significantly more likely than men to acknowledge emotional issues. “Everything gets touched,” said Colleen Klemm, 51, of North Lake, Wis., who lost her job as a manager at a landscaping company last November. “All your relationships are touched by it. You’re never your normal happy‐go‐lucky person. Your countenance, your self‐esteem goes. You think, ‘I’m not employable.’ ”5 The hiring drought is also impacting jobless graduates’ parents. According to a poll by CollegeGrad.com, 80 percent of 2009 U.S. college graduates moved back home with their parents after graduation6. That's up from 77 percent in 2008, 73 percent in 2007 and 67 percent in 20066. Although the job outlook is bleak for college graduates, there are steps students can take to increase their chances of finding a career after graduation. For those students still in college, be sure to: Complete at least one internship Internships are the best way for students to get their feet in the door and understand the appropriate way to interact in a professional business setting. • Further, internships are great resume builders and allow students to apply and practice the skills they learn in the classroom in a professional setting. Utilize your resources on campus •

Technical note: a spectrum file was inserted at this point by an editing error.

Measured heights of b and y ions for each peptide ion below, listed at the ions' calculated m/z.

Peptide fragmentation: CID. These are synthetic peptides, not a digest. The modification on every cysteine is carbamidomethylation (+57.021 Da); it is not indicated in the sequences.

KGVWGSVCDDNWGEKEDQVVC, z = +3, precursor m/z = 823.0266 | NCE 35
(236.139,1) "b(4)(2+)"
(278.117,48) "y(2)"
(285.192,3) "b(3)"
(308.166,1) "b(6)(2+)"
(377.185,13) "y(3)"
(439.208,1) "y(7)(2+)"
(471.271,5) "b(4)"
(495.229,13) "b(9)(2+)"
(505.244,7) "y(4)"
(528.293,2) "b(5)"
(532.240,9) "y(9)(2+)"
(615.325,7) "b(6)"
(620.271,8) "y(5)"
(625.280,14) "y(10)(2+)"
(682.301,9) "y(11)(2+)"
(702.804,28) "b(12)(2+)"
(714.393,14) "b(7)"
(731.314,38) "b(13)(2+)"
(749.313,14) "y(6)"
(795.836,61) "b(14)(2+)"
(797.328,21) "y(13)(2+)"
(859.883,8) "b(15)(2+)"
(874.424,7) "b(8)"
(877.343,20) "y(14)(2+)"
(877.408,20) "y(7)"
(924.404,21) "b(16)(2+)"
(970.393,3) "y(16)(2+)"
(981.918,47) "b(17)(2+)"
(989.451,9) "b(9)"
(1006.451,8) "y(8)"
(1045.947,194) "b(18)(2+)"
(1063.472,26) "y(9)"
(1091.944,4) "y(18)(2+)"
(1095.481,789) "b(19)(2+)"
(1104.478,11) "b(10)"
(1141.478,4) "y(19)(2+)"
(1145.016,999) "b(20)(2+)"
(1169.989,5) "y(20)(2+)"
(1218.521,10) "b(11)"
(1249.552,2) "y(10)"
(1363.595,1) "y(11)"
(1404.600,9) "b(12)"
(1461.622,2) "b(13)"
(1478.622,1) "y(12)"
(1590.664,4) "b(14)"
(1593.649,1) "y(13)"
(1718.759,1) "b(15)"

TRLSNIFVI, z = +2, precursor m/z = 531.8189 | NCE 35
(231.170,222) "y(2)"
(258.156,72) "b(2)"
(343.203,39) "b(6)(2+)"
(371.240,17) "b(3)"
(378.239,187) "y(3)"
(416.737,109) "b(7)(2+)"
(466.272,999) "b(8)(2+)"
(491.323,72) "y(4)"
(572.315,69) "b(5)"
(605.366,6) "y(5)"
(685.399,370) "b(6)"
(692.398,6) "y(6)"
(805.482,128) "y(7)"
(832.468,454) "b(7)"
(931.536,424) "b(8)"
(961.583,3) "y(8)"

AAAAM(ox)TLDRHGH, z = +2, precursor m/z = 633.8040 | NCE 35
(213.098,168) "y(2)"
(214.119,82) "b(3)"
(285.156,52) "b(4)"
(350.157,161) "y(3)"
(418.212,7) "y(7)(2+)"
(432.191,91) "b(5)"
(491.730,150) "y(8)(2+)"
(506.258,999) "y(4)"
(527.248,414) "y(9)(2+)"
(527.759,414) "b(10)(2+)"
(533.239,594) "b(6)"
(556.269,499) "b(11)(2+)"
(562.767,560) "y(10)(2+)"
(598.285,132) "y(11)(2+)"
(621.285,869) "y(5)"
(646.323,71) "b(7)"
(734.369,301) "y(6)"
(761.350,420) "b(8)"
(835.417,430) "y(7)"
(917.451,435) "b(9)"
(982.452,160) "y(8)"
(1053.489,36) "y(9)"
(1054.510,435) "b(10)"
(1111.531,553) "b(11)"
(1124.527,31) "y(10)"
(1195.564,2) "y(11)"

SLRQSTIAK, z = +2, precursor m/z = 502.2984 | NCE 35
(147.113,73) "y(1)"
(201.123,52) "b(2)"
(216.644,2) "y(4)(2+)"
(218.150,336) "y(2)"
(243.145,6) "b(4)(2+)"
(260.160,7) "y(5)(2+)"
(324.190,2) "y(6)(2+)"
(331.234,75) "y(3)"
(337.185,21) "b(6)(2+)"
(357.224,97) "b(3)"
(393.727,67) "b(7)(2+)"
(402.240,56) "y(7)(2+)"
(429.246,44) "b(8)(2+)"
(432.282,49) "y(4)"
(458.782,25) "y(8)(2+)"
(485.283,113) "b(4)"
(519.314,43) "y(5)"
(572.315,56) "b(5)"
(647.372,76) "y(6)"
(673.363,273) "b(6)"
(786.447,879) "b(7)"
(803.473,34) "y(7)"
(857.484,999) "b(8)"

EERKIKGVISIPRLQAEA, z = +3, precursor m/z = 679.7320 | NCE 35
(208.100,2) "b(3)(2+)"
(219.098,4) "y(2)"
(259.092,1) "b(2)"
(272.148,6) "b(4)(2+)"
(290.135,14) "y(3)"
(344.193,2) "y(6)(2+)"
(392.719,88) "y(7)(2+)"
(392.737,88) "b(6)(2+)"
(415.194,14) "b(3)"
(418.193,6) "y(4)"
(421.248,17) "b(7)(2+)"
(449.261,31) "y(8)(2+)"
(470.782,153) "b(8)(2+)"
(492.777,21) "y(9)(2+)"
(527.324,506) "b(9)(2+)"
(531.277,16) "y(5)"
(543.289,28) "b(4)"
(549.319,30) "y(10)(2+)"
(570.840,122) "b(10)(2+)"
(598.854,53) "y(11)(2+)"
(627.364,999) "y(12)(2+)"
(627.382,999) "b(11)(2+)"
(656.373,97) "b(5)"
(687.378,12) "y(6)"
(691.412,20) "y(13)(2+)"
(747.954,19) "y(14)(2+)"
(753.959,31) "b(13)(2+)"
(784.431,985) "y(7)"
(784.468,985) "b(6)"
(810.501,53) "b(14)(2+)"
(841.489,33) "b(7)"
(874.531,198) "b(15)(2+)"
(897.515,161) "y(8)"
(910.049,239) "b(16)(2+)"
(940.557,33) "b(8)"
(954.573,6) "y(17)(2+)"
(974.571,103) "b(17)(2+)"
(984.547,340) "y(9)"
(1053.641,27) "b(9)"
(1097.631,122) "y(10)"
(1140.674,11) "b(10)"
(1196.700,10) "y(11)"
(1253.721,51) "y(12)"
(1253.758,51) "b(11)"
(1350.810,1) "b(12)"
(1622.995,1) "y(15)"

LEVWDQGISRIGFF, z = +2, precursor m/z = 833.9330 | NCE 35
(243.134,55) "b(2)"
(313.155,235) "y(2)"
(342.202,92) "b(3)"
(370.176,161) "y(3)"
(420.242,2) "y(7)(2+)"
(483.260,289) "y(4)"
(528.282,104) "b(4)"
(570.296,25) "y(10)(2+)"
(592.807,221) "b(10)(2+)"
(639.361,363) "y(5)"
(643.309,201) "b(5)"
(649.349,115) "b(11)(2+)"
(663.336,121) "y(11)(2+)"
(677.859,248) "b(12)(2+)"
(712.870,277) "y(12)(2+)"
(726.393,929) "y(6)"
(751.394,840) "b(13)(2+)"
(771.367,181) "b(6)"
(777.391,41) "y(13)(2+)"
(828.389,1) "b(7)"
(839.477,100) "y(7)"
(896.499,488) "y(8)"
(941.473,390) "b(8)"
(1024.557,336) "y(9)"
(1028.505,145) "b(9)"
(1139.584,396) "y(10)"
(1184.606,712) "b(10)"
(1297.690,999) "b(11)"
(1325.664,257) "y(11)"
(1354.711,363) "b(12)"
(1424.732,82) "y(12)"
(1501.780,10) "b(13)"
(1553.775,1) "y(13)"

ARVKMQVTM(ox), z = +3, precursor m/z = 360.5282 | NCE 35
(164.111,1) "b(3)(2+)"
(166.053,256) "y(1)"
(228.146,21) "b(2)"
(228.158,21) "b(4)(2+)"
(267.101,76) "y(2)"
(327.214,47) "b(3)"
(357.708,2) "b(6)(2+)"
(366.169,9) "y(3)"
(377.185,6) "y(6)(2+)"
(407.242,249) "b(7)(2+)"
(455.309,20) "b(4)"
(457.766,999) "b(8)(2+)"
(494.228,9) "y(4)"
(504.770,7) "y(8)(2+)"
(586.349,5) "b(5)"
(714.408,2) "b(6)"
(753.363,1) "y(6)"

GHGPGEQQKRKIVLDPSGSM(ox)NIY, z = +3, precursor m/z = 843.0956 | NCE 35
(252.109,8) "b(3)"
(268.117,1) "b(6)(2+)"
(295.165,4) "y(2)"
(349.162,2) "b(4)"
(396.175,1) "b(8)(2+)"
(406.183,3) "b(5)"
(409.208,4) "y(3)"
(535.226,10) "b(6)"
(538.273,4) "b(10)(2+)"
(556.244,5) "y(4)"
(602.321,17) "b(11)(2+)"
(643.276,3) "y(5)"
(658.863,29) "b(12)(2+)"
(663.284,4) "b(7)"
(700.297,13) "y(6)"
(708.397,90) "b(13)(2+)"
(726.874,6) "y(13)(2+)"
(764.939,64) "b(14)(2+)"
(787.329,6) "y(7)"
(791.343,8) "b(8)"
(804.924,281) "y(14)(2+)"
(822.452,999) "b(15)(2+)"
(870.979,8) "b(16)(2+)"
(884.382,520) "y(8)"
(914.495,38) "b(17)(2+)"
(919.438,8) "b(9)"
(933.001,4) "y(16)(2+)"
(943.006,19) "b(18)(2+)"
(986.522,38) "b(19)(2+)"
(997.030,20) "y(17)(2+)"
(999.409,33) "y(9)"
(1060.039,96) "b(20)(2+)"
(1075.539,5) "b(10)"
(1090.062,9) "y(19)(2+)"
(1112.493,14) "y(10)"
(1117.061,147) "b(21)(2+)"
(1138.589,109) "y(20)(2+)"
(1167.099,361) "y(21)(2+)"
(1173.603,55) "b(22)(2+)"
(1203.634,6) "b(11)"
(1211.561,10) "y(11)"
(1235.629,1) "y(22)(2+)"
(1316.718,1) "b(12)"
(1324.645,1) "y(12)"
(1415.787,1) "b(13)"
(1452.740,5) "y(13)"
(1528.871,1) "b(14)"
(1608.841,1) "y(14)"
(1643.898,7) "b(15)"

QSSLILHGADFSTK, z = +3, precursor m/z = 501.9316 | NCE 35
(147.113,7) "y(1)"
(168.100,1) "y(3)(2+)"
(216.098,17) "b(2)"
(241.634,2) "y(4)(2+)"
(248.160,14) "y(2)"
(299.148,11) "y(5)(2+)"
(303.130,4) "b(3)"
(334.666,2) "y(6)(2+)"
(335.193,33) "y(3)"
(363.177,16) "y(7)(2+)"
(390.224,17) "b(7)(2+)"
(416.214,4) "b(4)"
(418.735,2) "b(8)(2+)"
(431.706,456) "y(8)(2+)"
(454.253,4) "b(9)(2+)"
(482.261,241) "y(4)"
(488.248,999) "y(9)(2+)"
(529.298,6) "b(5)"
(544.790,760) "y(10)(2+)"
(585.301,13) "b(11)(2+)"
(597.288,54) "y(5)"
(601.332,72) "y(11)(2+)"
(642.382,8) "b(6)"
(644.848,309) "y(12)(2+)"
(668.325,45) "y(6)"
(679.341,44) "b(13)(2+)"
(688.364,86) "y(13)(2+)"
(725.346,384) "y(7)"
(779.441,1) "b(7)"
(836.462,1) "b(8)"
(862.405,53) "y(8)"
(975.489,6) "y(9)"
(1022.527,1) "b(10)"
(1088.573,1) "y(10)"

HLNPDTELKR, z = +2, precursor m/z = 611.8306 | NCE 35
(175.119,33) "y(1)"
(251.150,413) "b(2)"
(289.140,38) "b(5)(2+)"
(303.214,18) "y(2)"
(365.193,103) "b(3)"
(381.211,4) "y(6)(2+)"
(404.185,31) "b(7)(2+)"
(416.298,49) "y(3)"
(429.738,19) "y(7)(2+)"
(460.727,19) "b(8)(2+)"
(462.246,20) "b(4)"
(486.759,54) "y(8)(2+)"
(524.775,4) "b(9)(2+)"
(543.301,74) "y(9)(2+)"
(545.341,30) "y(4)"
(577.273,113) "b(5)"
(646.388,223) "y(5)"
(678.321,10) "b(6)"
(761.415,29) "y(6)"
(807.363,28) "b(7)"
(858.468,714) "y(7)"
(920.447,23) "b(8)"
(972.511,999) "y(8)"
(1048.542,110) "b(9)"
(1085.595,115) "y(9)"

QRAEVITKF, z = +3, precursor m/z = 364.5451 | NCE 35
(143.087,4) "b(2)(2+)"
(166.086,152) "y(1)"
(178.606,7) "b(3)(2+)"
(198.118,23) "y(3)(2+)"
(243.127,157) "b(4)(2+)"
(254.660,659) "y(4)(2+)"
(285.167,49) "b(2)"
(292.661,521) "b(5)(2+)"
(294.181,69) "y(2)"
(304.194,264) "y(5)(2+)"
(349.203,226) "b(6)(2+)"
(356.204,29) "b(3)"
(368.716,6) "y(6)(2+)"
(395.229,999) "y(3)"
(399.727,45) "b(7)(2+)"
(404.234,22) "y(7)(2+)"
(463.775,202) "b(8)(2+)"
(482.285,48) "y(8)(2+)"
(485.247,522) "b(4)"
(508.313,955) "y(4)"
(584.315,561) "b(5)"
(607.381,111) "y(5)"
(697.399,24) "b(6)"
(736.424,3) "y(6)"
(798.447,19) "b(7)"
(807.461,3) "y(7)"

Get to know the people involved in your campus’ career centers. They can help you perfect your resume, cover letter and interview skills. • The career services also have information about job fairs and even job listings available students, so it is good to make personal and lasting connections with the individuals located in these offices. Understand the value of networking •
Utilize professors, internships or part‐time employers to gain connections and recommendations. It is also important to stay connected with these individuals throughout college.
For graduates who are still struggling to find jobs, keep these options open for consideration:
Complete an unpaid internship to gain professional experience Consider enrolling in graduate school Accept a job that doesn’t pertain to your major ### 6
"2009 College Graduates Moving Back Home in Larger Numbers." College Grad. 22 July 2009. Web. 03 Dec. 2011. <http://www.collegegrad.com/press/2009_college_graduates_moving_back_home_in_larger_numbers.shtml>.